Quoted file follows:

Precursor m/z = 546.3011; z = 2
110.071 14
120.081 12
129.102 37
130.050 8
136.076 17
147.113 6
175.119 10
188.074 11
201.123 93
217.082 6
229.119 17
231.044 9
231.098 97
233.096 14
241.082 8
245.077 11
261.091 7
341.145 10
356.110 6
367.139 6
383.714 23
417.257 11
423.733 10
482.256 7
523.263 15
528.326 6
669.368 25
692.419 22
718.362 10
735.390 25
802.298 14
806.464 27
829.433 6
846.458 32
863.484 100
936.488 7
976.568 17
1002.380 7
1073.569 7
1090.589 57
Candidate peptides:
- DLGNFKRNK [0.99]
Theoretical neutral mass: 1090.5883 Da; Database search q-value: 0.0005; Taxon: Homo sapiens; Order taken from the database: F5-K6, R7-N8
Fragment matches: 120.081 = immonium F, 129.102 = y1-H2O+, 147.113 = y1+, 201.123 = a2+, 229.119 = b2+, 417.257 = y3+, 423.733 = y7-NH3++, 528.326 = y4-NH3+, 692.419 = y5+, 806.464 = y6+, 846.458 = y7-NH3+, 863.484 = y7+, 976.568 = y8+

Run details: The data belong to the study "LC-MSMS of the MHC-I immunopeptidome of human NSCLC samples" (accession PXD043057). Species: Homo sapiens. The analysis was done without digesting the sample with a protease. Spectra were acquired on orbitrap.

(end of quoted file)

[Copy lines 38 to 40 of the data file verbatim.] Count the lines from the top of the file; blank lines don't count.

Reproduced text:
976.568 17
1002.380 7
1073.569 7